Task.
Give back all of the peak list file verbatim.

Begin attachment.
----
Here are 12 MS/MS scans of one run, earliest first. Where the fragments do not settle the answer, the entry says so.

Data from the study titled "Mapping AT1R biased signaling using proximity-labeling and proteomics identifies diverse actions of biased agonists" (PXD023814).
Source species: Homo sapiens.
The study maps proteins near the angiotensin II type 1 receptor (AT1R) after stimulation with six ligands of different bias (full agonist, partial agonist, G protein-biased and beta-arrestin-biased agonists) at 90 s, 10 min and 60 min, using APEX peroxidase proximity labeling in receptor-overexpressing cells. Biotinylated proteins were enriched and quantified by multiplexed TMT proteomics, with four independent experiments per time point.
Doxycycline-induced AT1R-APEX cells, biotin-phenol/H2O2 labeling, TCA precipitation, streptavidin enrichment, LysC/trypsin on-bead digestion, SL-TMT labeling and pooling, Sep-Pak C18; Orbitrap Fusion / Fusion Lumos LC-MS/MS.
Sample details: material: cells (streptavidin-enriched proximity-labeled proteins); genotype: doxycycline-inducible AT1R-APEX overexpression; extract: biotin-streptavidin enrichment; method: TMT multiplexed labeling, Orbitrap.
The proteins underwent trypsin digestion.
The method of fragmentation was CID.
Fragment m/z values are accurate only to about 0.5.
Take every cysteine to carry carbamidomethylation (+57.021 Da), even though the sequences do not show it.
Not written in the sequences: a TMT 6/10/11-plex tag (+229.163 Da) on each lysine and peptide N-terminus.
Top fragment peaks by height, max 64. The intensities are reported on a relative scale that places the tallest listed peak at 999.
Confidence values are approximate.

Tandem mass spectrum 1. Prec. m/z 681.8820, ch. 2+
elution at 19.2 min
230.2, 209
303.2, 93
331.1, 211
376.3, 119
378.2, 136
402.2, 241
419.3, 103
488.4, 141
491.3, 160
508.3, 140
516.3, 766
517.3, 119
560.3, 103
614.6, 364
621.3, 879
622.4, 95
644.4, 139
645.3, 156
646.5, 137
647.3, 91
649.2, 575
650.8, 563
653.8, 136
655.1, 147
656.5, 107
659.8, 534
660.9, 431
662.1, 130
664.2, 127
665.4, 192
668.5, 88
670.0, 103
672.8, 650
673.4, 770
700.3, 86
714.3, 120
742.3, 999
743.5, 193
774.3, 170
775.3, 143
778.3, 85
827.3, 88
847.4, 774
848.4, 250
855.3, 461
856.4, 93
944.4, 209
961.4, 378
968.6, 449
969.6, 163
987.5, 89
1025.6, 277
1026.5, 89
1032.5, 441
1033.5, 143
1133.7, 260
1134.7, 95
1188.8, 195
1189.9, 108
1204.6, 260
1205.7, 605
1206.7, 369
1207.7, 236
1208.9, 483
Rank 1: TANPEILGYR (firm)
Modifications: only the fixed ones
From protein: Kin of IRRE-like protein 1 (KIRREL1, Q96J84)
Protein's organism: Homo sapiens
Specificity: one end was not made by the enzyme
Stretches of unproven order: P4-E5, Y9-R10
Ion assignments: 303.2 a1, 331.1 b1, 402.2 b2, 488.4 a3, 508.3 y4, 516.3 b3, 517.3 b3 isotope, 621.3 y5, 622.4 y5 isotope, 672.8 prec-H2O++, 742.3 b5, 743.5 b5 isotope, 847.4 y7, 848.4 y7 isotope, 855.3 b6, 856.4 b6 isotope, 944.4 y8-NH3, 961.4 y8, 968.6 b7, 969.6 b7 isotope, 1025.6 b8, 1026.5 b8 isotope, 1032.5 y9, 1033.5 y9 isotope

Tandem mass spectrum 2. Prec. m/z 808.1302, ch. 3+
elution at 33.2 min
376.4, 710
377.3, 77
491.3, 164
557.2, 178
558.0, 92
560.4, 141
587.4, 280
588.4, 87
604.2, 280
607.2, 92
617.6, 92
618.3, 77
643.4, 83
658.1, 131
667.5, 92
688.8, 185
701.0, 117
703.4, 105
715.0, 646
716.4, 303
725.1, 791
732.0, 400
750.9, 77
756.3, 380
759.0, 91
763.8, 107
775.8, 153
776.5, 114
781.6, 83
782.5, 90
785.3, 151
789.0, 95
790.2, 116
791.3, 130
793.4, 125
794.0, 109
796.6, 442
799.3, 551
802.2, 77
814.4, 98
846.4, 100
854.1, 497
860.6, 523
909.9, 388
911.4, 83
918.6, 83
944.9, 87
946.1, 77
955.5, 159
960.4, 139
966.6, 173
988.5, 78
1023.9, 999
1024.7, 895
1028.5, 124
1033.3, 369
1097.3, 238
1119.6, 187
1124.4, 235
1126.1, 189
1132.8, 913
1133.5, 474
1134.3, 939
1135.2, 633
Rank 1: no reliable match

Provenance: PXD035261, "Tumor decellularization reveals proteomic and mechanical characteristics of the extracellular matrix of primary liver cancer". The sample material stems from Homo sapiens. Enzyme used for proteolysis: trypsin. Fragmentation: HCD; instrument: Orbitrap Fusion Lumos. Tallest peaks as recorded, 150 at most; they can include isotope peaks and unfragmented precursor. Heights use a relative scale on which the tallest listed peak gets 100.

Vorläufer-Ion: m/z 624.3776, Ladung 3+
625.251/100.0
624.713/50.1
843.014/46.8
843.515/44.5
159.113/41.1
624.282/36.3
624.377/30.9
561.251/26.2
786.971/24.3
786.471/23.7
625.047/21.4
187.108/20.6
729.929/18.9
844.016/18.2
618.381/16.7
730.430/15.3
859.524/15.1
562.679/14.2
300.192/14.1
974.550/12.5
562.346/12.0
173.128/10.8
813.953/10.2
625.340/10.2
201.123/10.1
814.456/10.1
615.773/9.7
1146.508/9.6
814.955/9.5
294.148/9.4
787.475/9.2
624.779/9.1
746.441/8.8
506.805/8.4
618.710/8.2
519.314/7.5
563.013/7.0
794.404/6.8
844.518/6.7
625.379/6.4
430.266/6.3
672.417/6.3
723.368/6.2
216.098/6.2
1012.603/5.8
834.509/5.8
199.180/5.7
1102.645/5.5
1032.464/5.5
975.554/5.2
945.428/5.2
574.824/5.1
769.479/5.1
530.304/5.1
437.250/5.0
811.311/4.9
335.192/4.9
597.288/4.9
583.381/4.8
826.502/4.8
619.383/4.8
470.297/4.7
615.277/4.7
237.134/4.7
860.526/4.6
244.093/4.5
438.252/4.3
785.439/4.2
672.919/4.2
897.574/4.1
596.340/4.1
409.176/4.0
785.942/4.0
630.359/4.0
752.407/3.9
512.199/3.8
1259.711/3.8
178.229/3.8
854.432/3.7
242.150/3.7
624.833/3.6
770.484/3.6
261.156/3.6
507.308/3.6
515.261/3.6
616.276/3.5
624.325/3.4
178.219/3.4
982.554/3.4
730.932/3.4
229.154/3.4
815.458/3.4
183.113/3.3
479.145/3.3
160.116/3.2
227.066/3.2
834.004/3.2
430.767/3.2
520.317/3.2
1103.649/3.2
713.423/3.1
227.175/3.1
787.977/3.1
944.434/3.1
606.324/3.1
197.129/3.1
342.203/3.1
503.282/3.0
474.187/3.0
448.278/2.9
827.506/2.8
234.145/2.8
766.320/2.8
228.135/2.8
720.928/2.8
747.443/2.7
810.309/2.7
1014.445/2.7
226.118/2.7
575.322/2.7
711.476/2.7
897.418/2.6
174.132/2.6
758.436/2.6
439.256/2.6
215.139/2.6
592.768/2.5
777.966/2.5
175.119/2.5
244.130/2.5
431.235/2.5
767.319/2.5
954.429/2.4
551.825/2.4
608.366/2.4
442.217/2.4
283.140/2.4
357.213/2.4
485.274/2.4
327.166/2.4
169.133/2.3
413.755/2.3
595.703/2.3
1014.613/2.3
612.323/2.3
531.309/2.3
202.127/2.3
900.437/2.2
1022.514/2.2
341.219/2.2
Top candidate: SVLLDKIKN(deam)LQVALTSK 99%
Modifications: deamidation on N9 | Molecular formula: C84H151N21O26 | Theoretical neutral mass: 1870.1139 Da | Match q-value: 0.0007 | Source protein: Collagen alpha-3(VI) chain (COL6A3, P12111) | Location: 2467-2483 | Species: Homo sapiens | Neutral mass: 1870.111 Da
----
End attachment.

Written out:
Here are 12 MS/MS scans of one run, earliest first. Where the fragments do not settle the answer, the entry says so.

Data from the study titled "Mapping AT1R biased signaling using proximity-labeling and proteomics identifies diverse actions of biased agonists" (PXD023814).
Source species: Homo sapiens.
The study maps proteins near the angiotensin II type 1 receptor (AT1R) after stimulation with six ligands of different bias (full agonist, partial agonist, G protein-biased and beta-arrestin-biased agonists) at 90 s, 10 min and 60 min, using APEX peroxidase proximity labeling in receptor-overexpressing cells. Biotinylated proteins were enriched and quantified by multiplexed TMT proteomics, with four independent experiments per time point.
Doxycycline-induced AT1R-APEX cells, biotin-phenol/H2O2 labeling, TCA precipitation, streptavidin enrichment, LysC/trypsin on-bead digestion, SL-TMT labeling and pooling, Sep-Pak C18; Orbitrap Fusion / Fusion Lumos LC-MS/MS.
Sample details: material: cells (streptavidin-enriched proximity-labeled proteins); genotype: doxycycline-inducible AT1R-APEX overexpression; extract: biotin-streptavidin enrichment; method: TMT multiplexed labeling, Orbitrap.
The proteins underwent trypsin digestion.
The method of fragmentation was CID.
Fragment m/z values are accurate only to about 0.5.
Take every cysteine to carry carbamidomethylation (+57.021 Da), even though the sequences do not show it.
Not written in the sequences: a TMT 6/10/11-plex tag (+229.163 Da) on each lysine and peptide N-terminus.
Top fragment peaks by height, max 64. The intensities are reported on a relative scale that places the tallest listed peak at 999.
Confidence values are approximate.

Tandem mass spectrum 1. Prec. m/z 681.8820, ch. 2+
elution at 19.2 min
230.2, 209
303.2, 93
331.1, 211
376.3, 119
378.2, 136
402.2, 241
419.3, 103
488.4, 141
491.3, 160
508.3, 140
516.3, 766
517.3, 119
560.3, 103
614.6, 364
621.3, 879
622.4, 95
644.4, 139
645.3, 156
646.5, 137
647.3, 91
649.2, 575
650.8, 563
653.8, 136
655.1, 147
656.5, 107
659.8, 534
660.9, 431
662.1, 130
664.2, 127
665.4, 192
668.5, 88
670.0, 103
672.8, 650
673.4, 770
700.3, 86
714.3, 120
742.3, 999
743.5, 193
774.3, 170
775.3, 143
778.3, 85
827.3, 88
847.4, 774
848.4, 250
855.3, 461
856.4, 93
944.4, 209
961.4, 378
968.6, 449
969.6, 163
987.5, 89
1025.6, 277
1026.5, 89
1032.5, 441
1033.5, 143
1133.7, 260
1134.7, 95
1188.8, 195
1189.9, 108
1204.6, 260
1205.7, 605
1206.7, 369
1207.7, 236
1208.9, 483
Rank 1: TANPEILGYR (firm)
Modifications: only the fixed ones
From protein: Kin of IRRE-like protein 1 (KIRREL1, Q96J84)
Protein's organism: Homo sapiens
Specificity: one end was not made by the enzyme
Stretches of unproven order: P4-E5, Y9-R10
Ion assignments: 303.2 a1, 331.1 b1, 402.2 b2, 488.4 a3, 508.3 y4, 516.3 b3, 517.3 b3 isotope, 621.3 y5, 622.4 y5 isotope, 672.8 prec-H2O++, 742.3 b5, 743.5 b5 isotope, 847.4 y7, 848.4 y7 isotope, 855.3 b6, 856.4 b6 isotope, 944.4 y8-NH3, 961.4 y8, 968.6 b7, 969.6 b7 isotope, 1025.6 b8, 1026.5 b8 isotope, 1032.5 y9, 1033.5 y9 isotope

Tandem mass spectrum 2. Prec. m/z 808.1302, ch. 3+
elution at 33.2 min
376.4, 710
377.3, 77
491.3, 164
557.2, 178
558.0, 92
560.4, 141
587.4, 280
588.4, 87
604.2, 280
607.2, 92
617.6, 92
618.3, 77
643.4, 83
658.1, 131
667.5, 92
688.8, 185
701.0, 117
703.4, 105
715.0, 646
716.4, 303
725.1, 791
732.0, 400
750.9, 77
756.3, 380
759.0, 91
763.8, 107
775.8, 153
776.5, 114
781.6, 83
782.5, 90
785.3, 151
789.0, 95
790.2, 116
791.3, 130
793.4, 125
794.0, 109
796.6, 442
799.3, 551
802.2, 77
814.4, 98
846.4, 100
854.1, 497
860.6, 523
909.9, 388
911.4, 83
918.6, 83
944.9, 87
946.1, 77
955.5, 159
960.4, 139
966.6, 173
988.5, 78
1023.9, 999
1024.7, 895
1028.5, 124
1033.3, 369
1097.3, 238
1119.6, 187
1124.4, 235
1126.1, 189
1132.8, 913
1133.5, 474
1134.3, 939
1135.2, 633
Rank 1: no reliable match

Provenance: PXD035261, "Tumor decellularization reveals proteomic and mechanical characteristics of the extracellular matrix of primary liver cancer". The sample material stems from Homo sapiens. Enzyme used for proteolysis: trypsin. Fragmentation: HCD; instrument: Orbitrap Fusion Lumos. Tallest peaks as recorded, 150 at most; they can include isotope peaks and unfragmented precursor. Heights use a relative scale on which the tallest listed peak gets 100.

Vorläufer-Ion: m/z 624.3776, Ladung 3+
625.251/100.0
624.713/50.1
843.014/46.8
843.515/44.5
159.113/41.1
624.282/36.3
624.377/30.9
561.251/26.2
786.971/24.3
786.471/23.7
625.047/21.4
187.108/20.6
729.929/18.9
844.016/18.2
618.381/16.7
730.430/15.3
859.524/15.1
562.679/14.2
300.192/14.1
974.550/12.5
562.346/12.0
173.128/10.8
813.953/10.2
625.340/10.2
201.123/10.1
814.456/10.1
615.773/9.7
1146.508/9.6
814.955/9.5
294.148/9.4
787.475/9.2
624.779/9.1
746.441/8.8
506.805/8.4
618.710/8.2
519.314/7.5
563.013/7.0
794.404/6.8
844.518/6.7
625.379/6.4
430.266/6.3
672.417/6.3
723.368/6.2
216.098/6.2
1012.603/5.8
834.509/5.8
199.180/5.7
1102.645/5.5
1032.464/5.5
975.554/5.2
945.428/5.2
574.824/5.1
769.479/5.1
530.304/5.1
437.250/5.0
811.311/4.9
335.192/4.9
597.288/4.9
583.381/4.8
826.502/4.8
619.383/4.8
470.297/4.7
615.277/4.7
237.134/4.7
860.526/4.6
244.093/4.5
438.252/4.3
785.439/4.2
672.919/4.2
897.574/4.1
596.340/4.1
409.176/4.0
785.942/4.0
630.359/4.0
752.407/3.9
512.199/3.8
1259.711/3.8
178.229/3.8
854.432/3.7
242.150/3.7
624.833/3.6
770.484/3.6
261.156/3.6
507.308/3.6
515.261/3.6
616.276/3.5
624.325/3.4
178.219/3.4
982.554/3.4
730.932/3.4
229.154/3.4
815.458/3.4
183.113/3.3
479.145/3.3
160.116/3.2
227.066/3.2
834.004/3.2
430.767/3.2
520.317/3.2
1103.649/3.2
713.423/3.1
227.175/3.1
787.977/3.1
944.434/3.1
606.324/3.1
197.129/3.1
342.203/3.1
503.282/3.0
474.187/3.0
448.278/2.9
827.506/2.8
234.145/2.8
766.320/2.8
228.135/2.8
720.928/2.8
747.443/2.7
810.309/2.7
1014.445/2.7
226.118/2.7
575.322/2.7
711.476/2.7
897.418/2.6
174.132/2.6
758.436/2.6
439.256/2.6
215.139/2.6
592.768/2.5
777.966/2.5
175.119/2.5
244.130/2.5
431.235/2.5
767.319/2.5
954.429/2.4
551.825/2.4
608.366/2.4
442.217/2.4
283.140/2.4
357.213/2.4
485.274/2.4
327.166/2.4
169.133/2.3
413.755/2.3
595.703/2.3
1014.613/2.3
612.323/2.3
531.309/2.3
202.127/2.3
900.437/2.2
1022.514/2.2
341.219/2.2
Top candidate: SVLLDKIKN(deam)LQVALTSK 99%
Modifications: deamidation on N9 | Molecular formula: C84H151N21O26 | Theoretical neutral mass: 1870.1139 Da | Match q-value: 0.0007 | Source protein: Collagen alpha-3(VI) chain (COL6A3, P12111) | Location: 2467-2483 | Species: Homo sapiens | Neutral mass: 1870.111 Da